With the proliferation of e-mails these days, you may want to learn how to be more effective with this mode of communication in order to ensure your e-mail gets read and responded to. Whether you use e-mail for legal marketing purposes or not, Guy Kawasaki provides some sound advice on how to be an effective e-mailer in a post on his Let The Good Times Roll blog.
Among his suggestions:
*Have a creative subject line (to avoid spam filters, and get the recipient to open the message);
*Limit your recipients (particularly if you are expecting a response. With many recipients, it is easier for one or more to feel it isn’t necessary to respond or to take the action requested – kinda like getting lost in the crowd syndrome.);
*Don’t Use ALL CAPS (unless you are purposely trying to convey that you are YELLING – bad manners otherwise);
*Keep it short (unless you are heaping praise on the recipient, the shorter the better. Guy suggests the “ideal length for an e-mail is five sentences.” Maybe or maybe not. Main point is to get to the POINT);
*Include text from original message when replying (as Guy says, “Yes, I agree” doesn’t cut it, and may require person to dig among many e-mails to figure out what you are agreeing to);
*Use plain text (not sure I agree that you shouldn’t use HTML, but I do agree with leaving out the pretty color text and weird fonts. Keep it simple and professional);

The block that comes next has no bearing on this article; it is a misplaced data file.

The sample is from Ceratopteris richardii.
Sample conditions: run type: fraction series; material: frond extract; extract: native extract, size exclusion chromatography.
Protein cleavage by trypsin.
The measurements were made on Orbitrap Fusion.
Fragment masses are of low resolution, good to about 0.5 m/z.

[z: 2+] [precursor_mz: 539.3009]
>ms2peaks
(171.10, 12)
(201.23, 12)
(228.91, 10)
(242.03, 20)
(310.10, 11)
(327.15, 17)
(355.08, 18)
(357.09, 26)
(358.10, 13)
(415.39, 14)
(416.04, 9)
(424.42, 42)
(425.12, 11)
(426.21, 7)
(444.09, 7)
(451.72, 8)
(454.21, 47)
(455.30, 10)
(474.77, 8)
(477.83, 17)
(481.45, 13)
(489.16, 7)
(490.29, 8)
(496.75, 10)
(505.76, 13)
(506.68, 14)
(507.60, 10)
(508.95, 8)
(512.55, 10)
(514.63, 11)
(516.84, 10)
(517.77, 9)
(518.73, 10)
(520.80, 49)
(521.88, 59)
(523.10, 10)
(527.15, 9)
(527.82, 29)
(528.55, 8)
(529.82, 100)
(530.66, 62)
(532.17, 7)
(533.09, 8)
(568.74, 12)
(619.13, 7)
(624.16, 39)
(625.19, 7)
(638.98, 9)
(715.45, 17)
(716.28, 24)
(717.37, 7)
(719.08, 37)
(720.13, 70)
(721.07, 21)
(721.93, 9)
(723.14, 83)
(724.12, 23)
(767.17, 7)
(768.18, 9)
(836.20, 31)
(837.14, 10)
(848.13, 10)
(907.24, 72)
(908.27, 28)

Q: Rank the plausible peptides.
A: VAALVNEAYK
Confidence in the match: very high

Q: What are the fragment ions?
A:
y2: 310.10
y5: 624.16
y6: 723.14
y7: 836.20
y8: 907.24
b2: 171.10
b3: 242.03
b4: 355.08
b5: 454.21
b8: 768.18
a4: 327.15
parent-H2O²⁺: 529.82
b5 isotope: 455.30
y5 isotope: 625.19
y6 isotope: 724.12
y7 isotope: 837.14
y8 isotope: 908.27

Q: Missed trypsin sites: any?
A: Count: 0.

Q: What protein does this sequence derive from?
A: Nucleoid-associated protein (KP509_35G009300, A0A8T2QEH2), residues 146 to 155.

*Don’t include lengthy URLs in your message (can lead to broken links, and annoyance. He suggests you use SnipURL to get around problem.);
*Don’t ask inappropriate or unanswerable questions (see his points Nos. 8 and 9);
*Minimize use of attachments (particularly if the attachment is short enough to include in the body of the e-mail. Also remember, with smartphones attachments are problematic. Yeah, and who cares about your slides that you showed at the National Dogcatcher of America’s convention, since they are worthless in conveying what you really said in your speech.);
*Ask permission (if you really must ask difficult questions or want to send your slides, send a pre-email e-mail asking if they would be willing to help you out on an issue, or would like to receive those 150 fabulous dogcatcher slides);
*Chill out (don’t retaliate to snippy emails as it is very difficult to take back your counter e-mail once sent, or to control who else will see it, possibly out of context); and
*Include signature with contact info (to make it easy for someone to pick up the phone and call you).
Thanks to Gerry Riskin at Amazing Firms, Amazing Practices for steering me to Guy’s post.